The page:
The mathematical theory of selection, recombination and mutation.

*(English)*Zbl 0959.92018
Wiley Series in Mathematical and Computational Biology. Chichester: Wiley. xi, 409 p. (2000).

The emphasis of this book is on models that have a direct bearing on evolutionary quantitative genetics. Applications concerning the maintenance of genetic variation in quantitative traits and their dynamics under selection are treated in detail. The main purpose is to provide a fairly unified and self-contained treatment of the mathematical theory of genetic multilocus systems subject to the forces of selection, mutation, and recombination.

Chapter I introduces the basic concepts of mathematical population genetics. Chapter II begins with an introduction to the classical two-locus models and then develops the general theory of multilocus models. In Chapter III, models with a finite number of alleles are treated, as well as the stepwise-mutation model. Chapter IV presents a general account of models allowing for a continuum of possible alleles. In Chapter V, a general theory for analysing both the dynamics of the distribution of an additive quantitative trait under selection and the distribution of multilocus genotypes that determines that trait is set out.

In Chapter VI, various models are investigated that have been devised to explore the potential of stabilizing selection to maintain genetic variation in an additive quantitative trait in the absence or presence of recurrent mutation.

All these chapters are focused on the analysis of mathematical models, and populations are assumed to be sufficiently large so that random genetic drift can be ignored. The emphasis in Chapter VII is more on the biological problems and the conclusions that can be drawn from the analyses of the models. Graduate students and researchers in population genetics, evolutionary theory, and biomathematics will benefit from the in-depth coverage. This text makes an excellent reference volume for the fields of quantitative genetics, population aud theoretical biology.

Chapter I introduces the basic concepts of mathematical population genetics. Chapter II begins with an introduction to the classical two-locus models and then develops the general theory of multilocus models. In Chapter III, models with a finite number of alleles are treated, as well as the stepwise-mutation model. Chapter IV presents a general account of models allowing for a continuum of possible alleles. In Chapter V, a general theory for analysing both the dynamics of the distribution of an additive quantitative trait under selection and the distribution of multilocus genotypes that determines that trait is set out.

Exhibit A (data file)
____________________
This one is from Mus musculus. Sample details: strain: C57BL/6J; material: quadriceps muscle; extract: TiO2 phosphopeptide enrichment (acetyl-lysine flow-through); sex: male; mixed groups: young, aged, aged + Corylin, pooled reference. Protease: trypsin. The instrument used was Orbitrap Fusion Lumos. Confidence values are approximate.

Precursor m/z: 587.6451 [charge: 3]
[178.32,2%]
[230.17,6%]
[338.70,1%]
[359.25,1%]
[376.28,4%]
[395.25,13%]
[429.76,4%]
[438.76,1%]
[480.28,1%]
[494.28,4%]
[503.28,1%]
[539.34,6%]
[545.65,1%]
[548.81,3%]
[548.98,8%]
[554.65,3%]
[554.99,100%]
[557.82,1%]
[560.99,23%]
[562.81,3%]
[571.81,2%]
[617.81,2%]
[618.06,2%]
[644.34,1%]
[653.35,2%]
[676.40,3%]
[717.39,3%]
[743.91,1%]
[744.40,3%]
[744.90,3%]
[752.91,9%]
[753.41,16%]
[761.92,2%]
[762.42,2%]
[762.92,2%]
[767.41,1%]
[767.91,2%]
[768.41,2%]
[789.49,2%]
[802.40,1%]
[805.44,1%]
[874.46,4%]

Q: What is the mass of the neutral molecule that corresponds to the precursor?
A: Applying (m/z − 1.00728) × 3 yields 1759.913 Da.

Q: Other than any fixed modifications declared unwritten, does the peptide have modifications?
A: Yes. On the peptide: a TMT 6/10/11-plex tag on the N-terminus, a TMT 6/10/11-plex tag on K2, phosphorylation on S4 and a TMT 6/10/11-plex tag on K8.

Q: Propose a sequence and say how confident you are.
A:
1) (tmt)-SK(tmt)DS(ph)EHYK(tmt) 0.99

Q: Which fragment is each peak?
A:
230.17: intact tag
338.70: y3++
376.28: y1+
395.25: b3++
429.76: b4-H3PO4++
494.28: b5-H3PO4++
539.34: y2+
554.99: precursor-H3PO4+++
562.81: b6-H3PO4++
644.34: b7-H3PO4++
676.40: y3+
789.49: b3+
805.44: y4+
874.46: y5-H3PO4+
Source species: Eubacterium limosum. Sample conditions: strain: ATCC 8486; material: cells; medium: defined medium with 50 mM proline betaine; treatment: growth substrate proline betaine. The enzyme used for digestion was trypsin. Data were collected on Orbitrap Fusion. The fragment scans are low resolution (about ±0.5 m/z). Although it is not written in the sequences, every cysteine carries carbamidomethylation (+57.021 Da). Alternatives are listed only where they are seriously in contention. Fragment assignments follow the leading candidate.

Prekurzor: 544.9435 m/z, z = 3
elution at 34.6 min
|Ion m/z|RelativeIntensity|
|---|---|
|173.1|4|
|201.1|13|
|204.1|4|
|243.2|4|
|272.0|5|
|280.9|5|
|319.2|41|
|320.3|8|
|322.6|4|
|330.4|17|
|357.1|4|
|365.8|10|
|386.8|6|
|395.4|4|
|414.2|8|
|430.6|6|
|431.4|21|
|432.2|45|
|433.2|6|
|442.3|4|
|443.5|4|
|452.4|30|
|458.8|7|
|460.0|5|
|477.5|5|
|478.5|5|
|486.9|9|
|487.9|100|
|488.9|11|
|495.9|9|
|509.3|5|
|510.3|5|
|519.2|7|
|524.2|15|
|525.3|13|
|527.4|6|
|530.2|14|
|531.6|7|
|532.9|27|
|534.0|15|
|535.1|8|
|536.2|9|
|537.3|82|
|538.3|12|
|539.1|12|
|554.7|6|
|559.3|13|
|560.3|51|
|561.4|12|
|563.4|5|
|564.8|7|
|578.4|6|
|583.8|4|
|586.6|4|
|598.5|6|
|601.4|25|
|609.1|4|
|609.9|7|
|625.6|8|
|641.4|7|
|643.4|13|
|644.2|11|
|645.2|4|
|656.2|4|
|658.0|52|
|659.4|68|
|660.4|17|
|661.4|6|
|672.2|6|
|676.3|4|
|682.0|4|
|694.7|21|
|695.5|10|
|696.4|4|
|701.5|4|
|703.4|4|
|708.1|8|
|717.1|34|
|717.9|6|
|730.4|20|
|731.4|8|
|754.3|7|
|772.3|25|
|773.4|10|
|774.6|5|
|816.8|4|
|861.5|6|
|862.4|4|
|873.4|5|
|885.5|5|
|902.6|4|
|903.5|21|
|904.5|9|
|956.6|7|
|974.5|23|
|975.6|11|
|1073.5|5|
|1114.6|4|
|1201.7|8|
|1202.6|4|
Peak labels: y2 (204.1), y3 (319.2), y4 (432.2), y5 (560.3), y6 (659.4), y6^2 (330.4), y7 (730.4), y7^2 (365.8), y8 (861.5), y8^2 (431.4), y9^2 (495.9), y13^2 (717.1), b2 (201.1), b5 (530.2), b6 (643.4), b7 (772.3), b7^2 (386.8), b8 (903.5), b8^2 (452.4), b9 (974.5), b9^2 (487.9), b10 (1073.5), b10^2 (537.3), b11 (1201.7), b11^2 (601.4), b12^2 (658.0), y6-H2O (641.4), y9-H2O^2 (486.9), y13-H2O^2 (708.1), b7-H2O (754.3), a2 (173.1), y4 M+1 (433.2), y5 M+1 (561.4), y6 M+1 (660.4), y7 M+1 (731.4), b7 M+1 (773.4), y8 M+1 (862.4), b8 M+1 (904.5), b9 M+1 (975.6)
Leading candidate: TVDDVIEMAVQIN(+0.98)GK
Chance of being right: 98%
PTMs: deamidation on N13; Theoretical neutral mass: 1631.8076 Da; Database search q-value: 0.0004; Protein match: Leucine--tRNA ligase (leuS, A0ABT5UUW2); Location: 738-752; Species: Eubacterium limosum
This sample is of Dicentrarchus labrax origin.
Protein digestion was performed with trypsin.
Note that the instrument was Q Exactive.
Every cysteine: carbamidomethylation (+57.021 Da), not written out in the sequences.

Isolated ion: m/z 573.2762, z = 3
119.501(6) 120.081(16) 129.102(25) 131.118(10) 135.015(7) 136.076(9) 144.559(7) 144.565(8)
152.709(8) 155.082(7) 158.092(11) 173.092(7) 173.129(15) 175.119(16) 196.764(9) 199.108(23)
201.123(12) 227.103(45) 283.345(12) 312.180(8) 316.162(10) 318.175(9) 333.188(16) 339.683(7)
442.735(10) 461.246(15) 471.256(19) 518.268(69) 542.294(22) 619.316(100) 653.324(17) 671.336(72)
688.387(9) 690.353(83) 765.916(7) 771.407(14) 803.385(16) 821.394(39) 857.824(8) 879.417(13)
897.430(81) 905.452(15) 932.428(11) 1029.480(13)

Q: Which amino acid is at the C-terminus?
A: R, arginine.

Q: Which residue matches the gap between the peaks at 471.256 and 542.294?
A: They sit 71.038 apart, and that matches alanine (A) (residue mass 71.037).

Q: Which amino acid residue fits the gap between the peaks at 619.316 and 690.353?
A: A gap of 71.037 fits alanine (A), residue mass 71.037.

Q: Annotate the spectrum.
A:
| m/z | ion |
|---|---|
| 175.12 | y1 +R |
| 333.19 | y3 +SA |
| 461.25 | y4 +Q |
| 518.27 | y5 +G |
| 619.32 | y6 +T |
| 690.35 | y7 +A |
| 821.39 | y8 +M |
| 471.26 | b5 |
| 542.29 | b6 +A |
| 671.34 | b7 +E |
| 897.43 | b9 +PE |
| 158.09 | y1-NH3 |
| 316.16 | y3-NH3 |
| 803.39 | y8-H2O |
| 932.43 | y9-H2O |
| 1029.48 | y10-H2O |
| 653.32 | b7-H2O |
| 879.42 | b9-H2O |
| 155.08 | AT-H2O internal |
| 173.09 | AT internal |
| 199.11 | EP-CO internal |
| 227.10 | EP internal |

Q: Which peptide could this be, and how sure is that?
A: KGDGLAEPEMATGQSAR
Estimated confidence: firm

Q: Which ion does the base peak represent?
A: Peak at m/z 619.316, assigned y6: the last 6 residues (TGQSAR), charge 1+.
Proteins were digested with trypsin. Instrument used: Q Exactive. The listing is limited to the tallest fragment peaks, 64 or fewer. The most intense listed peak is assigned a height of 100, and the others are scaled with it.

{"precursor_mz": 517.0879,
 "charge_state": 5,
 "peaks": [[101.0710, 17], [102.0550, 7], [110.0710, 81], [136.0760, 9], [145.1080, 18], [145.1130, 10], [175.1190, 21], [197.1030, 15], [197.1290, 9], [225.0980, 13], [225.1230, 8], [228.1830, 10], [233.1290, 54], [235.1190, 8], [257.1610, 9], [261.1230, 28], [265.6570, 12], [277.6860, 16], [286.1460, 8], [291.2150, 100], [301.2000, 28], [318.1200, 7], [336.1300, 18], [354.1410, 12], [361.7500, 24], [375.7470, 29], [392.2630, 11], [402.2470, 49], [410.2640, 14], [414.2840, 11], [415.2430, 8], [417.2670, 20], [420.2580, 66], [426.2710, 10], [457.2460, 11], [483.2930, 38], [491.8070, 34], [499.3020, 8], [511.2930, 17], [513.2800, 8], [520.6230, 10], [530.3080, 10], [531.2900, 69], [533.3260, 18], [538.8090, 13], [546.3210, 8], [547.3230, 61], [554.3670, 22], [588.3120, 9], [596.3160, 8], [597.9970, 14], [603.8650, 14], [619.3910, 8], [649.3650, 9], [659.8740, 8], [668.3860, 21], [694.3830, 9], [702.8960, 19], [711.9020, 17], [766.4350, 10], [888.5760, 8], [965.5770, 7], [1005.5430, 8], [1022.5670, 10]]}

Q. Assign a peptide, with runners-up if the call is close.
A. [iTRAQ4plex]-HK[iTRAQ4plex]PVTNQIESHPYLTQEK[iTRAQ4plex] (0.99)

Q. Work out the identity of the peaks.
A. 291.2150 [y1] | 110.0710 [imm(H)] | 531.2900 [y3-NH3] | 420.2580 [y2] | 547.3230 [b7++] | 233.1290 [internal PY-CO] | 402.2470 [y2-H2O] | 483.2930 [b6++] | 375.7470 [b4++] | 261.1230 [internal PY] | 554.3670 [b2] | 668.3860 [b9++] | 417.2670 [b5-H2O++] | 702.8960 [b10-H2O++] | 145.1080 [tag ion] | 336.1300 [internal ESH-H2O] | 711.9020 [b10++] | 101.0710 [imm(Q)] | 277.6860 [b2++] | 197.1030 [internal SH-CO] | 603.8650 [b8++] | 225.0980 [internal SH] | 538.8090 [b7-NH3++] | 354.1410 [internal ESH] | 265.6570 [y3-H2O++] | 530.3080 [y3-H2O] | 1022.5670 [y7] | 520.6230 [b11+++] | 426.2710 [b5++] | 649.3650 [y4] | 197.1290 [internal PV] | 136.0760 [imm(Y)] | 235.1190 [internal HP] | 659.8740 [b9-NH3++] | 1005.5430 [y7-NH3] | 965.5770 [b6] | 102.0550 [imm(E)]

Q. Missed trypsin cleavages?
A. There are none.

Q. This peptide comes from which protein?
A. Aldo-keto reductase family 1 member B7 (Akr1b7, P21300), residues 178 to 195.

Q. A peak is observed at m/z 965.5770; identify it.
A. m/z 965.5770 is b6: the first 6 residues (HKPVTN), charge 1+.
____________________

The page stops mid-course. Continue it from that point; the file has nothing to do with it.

In Chapter VI, various models are investigated that have been devised to explore the potential of stabilizing selection to maintain genetic variation in an additive quantitative trait in the absence or presence of recurrent mutation.

All these chapters are focused on the analysis of mathematical models, and populations are assumed to be sufficiently large so that random genetic drift can be ignored. The emphasis in Chapter VII is more on the biological problems and the conclusions that can be drawn from the analyses of the models. Graduate students and researchers in population genetics, evolutionary theory, and biomathematics will benefit from the in-depth coverage. This text makes an excellent reference volume for the fields of quantitative genetics, population aud theoretical biology.

Reviewer: T.Postelnicu (Bucureşti)